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The Amazing World of MC Escher
Having busted the block with its summer show of Eric Ravilious, Dulwich Picture Gallery looks set to have another hit on its hands with this survey of the Dutch graphic artist Maurits Cornelis Escher (1898–1972). He of the impossible perspectives, gravity defying waterfalls, buildings morphing into bodies and, most famously, stairs rising inexorably to nowhere is the subject of this retrospective comprising nearly 100 prints and drawings stretching across his career. Escher set out to become an architect in 1918 and started to work as a printmaker shortly after. But it’s not surprising that he became truly famous in the 1960s, when his mind-melting images chimed with the pervading mood of the era and his prints were bought in their thousands by students, stoners and anyone groovy and far-out to put on their walls. Escher remains immensely popular, and his influence has been massively influential on popular culture. Possibly because of his general popularity, museums shows of his art are relatively rare, making this full-scale retrospective (which comes to London from the Scottish Gallery of Modern Art in Edinburgh) one of the most anticipated shows of autumn. You can expect to see all the greatest hits – including ‘Day and Night’, in which two flocks of birds, one white, one black, emerge magically from the centre of the image to head towards daytime and night, and ‘Drawing Hands’ (1948) where two hands seem simultaneously to draw each other on a single page.
Considered Britain’s greatest living painter, the 83-year old artist has lived and worked in north London for the last sixty years, painting every day of the year but one. In this survey of 70 paintings, which span over half a century, you can experience Auerbach’s obsessive renderings of local scenes around Camden Town as well as portraits of close friends.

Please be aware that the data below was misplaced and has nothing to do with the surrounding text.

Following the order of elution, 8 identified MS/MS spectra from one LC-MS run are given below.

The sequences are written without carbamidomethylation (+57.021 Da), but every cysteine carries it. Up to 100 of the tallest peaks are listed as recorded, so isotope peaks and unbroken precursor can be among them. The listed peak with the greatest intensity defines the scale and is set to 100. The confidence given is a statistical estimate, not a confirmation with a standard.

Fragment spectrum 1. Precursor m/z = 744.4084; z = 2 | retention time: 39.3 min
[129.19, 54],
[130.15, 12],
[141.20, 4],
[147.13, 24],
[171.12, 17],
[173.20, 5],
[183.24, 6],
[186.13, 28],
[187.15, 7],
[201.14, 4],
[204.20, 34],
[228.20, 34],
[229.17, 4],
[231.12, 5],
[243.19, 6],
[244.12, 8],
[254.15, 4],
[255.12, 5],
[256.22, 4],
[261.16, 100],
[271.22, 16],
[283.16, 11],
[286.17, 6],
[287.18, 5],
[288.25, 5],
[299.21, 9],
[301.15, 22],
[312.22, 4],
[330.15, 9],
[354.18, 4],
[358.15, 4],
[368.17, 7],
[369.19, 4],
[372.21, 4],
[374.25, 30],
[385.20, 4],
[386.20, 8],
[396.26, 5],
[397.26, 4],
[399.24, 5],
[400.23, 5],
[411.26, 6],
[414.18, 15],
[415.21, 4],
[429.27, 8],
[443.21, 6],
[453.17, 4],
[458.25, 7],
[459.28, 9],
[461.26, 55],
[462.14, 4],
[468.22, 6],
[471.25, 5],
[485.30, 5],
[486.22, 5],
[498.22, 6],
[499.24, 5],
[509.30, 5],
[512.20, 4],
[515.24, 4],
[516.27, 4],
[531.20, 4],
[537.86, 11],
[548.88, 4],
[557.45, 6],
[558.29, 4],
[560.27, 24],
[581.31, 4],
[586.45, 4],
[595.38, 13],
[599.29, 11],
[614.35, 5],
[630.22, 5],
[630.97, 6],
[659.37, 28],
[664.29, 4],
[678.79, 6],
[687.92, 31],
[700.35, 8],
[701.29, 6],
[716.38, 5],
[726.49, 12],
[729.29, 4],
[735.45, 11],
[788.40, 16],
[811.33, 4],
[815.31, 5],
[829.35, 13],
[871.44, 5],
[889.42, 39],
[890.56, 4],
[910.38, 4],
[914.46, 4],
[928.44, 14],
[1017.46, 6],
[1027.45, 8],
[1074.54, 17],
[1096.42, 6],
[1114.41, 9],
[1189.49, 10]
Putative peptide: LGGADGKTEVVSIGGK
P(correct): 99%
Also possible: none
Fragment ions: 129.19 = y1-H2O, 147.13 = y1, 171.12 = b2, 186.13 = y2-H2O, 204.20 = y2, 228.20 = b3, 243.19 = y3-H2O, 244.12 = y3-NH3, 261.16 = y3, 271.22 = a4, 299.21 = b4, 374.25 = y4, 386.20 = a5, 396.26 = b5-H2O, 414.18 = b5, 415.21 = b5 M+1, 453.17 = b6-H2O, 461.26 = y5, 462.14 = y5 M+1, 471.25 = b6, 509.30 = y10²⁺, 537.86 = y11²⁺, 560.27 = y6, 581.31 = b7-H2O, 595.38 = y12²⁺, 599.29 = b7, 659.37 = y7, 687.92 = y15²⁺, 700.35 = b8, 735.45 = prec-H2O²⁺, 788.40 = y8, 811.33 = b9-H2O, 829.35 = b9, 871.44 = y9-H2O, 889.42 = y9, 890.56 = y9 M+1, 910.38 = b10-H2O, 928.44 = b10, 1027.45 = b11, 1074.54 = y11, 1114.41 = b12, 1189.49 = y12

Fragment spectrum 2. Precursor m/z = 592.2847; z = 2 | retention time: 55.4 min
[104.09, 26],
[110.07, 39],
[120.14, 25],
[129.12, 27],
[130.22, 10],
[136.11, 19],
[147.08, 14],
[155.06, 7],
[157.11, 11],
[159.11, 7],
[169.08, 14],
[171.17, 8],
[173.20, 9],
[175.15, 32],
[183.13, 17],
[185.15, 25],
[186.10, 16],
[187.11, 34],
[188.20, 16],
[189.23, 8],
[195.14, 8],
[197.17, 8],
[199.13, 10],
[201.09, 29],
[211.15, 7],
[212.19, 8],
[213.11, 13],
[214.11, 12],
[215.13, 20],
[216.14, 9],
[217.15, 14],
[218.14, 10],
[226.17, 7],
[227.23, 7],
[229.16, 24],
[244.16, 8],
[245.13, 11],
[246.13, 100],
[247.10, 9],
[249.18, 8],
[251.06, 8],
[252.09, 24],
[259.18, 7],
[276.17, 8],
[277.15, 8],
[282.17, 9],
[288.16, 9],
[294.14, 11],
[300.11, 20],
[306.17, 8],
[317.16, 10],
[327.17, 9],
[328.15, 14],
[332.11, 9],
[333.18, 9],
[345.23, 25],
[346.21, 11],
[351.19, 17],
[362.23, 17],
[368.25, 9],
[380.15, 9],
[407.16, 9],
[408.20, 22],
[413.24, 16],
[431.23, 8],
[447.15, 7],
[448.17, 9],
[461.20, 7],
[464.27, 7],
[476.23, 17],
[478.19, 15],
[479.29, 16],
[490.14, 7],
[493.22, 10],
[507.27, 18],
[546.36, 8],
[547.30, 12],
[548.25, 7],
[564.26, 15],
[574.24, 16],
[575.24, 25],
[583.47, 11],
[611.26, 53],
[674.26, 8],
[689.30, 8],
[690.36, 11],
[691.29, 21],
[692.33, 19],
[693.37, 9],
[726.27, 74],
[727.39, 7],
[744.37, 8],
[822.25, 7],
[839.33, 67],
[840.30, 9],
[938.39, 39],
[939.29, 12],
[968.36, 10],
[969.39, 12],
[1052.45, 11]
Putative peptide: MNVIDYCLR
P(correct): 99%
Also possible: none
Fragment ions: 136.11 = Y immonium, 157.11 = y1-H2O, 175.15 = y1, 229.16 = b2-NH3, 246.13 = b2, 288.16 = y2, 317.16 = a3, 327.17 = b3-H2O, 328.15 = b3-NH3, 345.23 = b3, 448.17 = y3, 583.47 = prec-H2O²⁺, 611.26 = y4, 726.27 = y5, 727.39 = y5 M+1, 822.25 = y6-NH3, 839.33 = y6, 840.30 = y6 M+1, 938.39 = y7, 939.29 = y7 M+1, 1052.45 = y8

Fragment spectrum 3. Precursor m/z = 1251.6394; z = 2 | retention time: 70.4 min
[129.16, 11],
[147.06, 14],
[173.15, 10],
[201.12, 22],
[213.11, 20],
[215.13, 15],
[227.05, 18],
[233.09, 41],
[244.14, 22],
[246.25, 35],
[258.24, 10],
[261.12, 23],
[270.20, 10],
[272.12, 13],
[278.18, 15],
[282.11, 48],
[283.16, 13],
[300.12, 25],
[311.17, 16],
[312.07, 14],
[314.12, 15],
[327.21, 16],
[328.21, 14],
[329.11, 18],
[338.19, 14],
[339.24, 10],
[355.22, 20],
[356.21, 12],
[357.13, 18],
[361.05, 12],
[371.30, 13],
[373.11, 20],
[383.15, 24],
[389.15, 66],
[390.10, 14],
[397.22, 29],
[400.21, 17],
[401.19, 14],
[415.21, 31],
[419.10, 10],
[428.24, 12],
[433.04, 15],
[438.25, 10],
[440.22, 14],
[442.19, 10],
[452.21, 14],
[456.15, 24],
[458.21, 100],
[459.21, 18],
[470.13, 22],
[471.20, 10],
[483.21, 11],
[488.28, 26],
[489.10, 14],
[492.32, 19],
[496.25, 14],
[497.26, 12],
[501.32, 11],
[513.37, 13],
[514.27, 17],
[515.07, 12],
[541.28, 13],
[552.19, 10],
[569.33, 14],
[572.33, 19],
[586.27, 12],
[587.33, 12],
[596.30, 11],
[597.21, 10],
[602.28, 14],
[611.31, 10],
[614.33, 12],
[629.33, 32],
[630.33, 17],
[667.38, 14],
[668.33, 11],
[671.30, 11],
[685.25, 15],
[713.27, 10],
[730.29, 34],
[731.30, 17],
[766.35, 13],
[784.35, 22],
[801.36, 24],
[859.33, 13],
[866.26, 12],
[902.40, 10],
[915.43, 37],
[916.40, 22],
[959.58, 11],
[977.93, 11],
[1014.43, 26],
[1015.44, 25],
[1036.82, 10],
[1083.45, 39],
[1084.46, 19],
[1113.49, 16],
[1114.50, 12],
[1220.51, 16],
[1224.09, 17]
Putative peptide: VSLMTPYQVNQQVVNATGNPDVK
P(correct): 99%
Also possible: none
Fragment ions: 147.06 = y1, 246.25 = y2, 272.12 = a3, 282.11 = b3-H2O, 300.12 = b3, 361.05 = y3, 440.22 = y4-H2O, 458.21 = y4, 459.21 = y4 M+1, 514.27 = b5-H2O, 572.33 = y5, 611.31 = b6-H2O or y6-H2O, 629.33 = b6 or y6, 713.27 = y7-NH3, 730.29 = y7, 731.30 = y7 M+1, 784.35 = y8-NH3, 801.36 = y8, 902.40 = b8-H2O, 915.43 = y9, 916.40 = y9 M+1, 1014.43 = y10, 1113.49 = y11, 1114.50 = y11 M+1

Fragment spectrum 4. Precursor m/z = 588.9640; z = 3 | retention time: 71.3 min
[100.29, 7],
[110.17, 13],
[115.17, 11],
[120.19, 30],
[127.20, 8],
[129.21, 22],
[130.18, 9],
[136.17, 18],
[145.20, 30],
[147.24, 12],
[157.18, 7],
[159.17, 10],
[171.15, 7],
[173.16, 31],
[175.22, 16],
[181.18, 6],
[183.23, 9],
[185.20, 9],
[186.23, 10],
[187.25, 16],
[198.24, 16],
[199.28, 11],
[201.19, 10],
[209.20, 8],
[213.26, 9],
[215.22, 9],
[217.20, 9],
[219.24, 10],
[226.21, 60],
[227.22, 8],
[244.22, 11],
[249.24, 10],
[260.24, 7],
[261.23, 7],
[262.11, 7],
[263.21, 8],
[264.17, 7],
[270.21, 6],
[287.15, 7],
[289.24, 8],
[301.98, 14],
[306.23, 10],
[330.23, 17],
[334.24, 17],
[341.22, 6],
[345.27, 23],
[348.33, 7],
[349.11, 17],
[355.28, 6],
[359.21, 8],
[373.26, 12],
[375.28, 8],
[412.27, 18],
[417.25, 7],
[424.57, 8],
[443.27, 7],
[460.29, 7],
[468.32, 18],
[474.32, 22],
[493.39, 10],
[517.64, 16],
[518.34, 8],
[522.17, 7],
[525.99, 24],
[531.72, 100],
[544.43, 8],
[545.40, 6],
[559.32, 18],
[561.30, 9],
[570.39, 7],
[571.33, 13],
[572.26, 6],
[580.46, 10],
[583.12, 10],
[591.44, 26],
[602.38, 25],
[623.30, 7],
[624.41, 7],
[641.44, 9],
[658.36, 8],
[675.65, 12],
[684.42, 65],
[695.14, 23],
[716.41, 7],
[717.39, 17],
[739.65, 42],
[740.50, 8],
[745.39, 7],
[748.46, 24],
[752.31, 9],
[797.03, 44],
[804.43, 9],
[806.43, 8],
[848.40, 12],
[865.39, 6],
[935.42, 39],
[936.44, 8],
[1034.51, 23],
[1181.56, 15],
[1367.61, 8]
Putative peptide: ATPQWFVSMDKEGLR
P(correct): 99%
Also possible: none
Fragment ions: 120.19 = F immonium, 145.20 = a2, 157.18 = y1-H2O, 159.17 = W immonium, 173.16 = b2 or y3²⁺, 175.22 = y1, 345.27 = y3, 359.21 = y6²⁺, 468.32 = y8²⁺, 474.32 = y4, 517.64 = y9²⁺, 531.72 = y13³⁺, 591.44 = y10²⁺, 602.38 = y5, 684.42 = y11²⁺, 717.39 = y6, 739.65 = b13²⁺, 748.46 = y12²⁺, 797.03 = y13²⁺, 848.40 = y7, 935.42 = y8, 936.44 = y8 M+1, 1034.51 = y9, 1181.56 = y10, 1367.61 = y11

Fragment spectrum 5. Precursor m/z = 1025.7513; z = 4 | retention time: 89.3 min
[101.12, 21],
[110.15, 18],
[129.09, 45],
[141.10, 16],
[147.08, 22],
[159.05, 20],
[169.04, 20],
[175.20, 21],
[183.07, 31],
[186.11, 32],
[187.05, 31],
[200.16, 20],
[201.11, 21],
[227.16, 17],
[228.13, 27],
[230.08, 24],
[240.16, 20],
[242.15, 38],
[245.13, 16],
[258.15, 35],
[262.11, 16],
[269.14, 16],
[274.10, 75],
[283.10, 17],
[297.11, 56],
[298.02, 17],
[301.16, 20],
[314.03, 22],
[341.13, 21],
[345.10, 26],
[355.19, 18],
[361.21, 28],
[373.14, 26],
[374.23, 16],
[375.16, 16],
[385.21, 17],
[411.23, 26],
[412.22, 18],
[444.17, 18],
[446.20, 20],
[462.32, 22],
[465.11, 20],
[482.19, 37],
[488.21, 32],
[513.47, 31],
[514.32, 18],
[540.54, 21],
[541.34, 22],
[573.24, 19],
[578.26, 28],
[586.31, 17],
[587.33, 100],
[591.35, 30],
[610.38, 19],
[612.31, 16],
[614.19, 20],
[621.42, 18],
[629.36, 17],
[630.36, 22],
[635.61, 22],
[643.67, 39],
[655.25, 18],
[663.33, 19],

Technology plays a huge part in our daily lives. The Internet has radically revolutionised how we live; it’s a resource that has the potential for amazing experiences but is also a black hole for unpleasant activity. Jon Rafman uses the Internet quite a lot as a research tool for his multidisciplinary practice that incorporates films, installation, photographs and sculptures. He’s sourced accidental images from Google Streetview for his ‘9 Eyes’ blog that gives a far more enlightening, profound and true view of streets around the world than a mere map ever could. And most recently used the deep web for a film work about erotica and online self-reinvention. For his first major UK solo show, the Montreal-based artist continues to question the implications of our dependency on technological existence by blurring the line between the virtual and the real in his new film ‘Sticky Drama’ that features child Larpers (Live Action Role Players) acting out a fantasy adventue. You’ll also have the chance to try out the much-anticipated Oculus Rift virtual-reality headset within a fabricated environment where the imaginable becomes tangible.
In 1991, the UK’s hard rock and heavy metal festival, Monsters of Rock, showcased Pantera, Metallica, AC/DC and The Black Crowes in Moscow. Shanghai-based new media artist Zhang Ding got Chinese bands to recreate this important concert in 2014. For his October show in the ICA’s theatre, Zhang continues to challenge musical individuality by inviting different bands to play in unison on fabricated stages. Working with Dalston-based radio station NTS, Zhang has programmed a series of daily performances, creating a platform for creative experimentation.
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